If a Harvard prof thinks trustees are a good idea . . .

It’s six weeks into the eight-week online course I’m teaching in Messiah College’s master’s in higher education program and I’ve yet to convince all 17 of my students that governing boards are a smart idea. That volunteers with limited involvement in the day-to-day are calling the shots for America’s colleges and universities doesn’t sit any better with this bunch of 20-somethings than with most faculty members.

Apparently, my powers of persuasion aren’t what they used to be. Or maybe it’s the challenge of working in a virtual environment. Could I sit the doubters down in front of me for an hour or two, I’m confident I’d bring them around.

But such is not in the rules of this game. If it can’t be communicated via an article, textbook, video, poll, threaded discussion, or any of the other online teaching tools I’ve managed to master, it won’t be communicated at all.

Which has me on the hunt for well-stated, winsome resources to help make the case I’m trying to make. A couple of days back,  I bagged a good one. I found a fantastic apologetic for trustees nestled in the pages of the New York Times opinion pages. Written by a university professor, no less. A member of the Harvard faculty.

In a piece titled “Reinventing Ethics,” Howard Gardner, the Hobbs Professor of Cognition and Education at the Harvard Graduate School of Education, writes:

. . .  I recommend the re-invigoration of the role of ‘trustees’ — individuals afforded the privilege of maintaining the standards of an institution or profession. Traditionally, trustees were drawn from the rank of wise seniors, and such persons can offer both time and experience. . . These trustees should have vested in them a spectrum of powers, ranging from an identification of best practices to the institution of rules governing admission to or expulsion from the profession.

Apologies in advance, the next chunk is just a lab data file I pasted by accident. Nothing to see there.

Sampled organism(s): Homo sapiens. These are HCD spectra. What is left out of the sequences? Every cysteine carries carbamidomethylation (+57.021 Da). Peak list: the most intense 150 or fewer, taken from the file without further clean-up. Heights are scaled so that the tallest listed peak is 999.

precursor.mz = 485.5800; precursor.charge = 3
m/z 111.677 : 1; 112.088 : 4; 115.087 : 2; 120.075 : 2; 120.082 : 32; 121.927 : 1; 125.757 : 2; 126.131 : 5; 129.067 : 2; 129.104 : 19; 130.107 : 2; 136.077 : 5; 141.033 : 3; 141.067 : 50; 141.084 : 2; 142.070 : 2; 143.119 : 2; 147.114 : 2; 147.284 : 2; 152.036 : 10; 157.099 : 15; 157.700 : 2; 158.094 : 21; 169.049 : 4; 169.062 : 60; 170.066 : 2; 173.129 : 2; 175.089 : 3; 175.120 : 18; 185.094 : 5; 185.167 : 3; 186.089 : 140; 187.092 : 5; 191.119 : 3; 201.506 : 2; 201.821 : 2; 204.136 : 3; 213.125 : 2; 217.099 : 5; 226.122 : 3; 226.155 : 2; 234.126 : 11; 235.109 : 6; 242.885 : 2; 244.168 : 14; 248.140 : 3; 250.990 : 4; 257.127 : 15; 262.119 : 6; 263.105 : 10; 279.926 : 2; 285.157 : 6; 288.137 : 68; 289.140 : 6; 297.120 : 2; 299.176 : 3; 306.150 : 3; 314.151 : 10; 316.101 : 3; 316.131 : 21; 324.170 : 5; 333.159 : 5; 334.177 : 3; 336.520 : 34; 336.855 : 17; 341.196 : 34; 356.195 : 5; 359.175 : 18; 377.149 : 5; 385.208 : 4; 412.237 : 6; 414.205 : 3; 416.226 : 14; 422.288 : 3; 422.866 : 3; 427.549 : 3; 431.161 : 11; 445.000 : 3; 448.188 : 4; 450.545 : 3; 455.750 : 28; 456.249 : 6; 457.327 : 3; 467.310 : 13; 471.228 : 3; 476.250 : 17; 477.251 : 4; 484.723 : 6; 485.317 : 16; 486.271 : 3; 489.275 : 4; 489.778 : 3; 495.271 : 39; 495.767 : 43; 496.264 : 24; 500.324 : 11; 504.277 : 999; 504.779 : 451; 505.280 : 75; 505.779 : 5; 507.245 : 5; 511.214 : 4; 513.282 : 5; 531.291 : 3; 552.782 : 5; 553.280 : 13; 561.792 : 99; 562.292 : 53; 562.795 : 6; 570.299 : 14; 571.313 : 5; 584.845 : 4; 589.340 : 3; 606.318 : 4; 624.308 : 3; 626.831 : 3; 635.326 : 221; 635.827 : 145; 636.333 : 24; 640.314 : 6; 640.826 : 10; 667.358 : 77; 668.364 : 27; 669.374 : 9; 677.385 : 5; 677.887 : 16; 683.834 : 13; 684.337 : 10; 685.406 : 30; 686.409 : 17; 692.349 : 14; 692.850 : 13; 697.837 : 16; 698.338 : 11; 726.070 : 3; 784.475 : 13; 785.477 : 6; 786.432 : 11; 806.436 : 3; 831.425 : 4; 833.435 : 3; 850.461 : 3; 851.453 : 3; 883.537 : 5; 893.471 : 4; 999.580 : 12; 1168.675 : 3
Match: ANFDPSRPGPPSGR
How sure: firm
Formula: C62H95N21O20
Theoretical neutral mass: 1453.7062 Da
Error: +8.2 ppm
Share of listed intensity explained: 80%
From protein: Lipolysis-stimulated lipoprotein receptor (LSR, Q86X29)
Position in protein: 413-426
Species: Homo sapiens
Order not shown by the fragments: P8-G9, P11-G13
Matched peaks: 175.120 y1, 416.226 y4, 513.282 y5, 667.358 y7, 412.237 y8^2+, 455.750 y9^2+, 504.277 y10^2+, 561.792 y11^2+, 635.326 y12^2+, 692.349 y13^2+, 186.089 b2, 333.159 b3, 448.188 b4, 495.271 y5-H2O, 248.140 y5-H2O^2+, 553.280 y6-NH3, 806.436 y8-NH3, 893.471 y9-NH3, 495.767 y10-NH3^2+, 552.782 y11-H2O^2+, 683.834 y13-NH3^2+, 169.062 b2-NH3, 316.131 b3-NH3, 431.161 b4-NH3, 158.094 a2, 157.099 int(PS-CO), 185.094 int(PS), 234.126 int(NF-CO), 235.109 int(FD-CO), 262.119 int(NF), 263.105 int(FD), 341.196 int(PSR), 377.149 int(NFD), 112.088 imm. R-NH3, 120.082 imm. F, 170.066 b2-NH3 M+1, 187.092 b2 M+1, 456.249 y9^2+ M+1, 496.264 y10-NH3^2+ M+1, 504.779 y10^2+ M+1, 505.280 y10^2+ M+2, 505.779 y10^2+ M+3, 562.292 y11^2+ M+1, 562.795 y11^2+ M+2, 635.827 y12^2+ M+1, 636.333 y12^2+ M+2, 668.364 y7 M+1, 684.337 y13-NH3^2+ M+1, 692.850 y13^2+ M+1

Clearly, in an era marked by fast change, the creation of attractive agoras and of respected trustees will not be easy.  Nor will the relation between these spaces and these persons be straightforward. Yet, given the importance of establishing ethical practices in our time, we need starting points, and these appear to be the most promising. . .

. . . while we can draw inspiration from the classical texts and teachings of neighborly morality, we cannot expect that dilemmas of professional life will be settled by recourse to these sources.  But we need not tackle these alone.  If we can draw on wise people across the age spectrum, and enable virtual as well as face-to-face discussion,  we are most likely to arrive at an ethical landscape adequate for our time.

What a lovely way to describe the roles and responsibilities of governing boards of colleges or universities. It’s likely not all Gardner’s colleagues at Harvard share his enthusiasm for trusteeship, but he had me at “re-invigorate.”

Now if I can only get my students to agree.


  1. You convinced me! As an undergrad, I didn’t have a clue about the vital role trustees play. Now working in higher education fundraising, I’ve had the privilege of seeing the direct impact trustees have on the institutions they serve. I wish I knew this when I was an undergrad. There is certainly a disconnect between the board and students. The trick, as you have noted, is finding creative and appropriate ways in which the two can constructively interact.

    • Thanks, Dan. I feel a little less of a failure knowing you understand the vital role of the board — although I’m not sure I can take the credit. Working in development does that for you.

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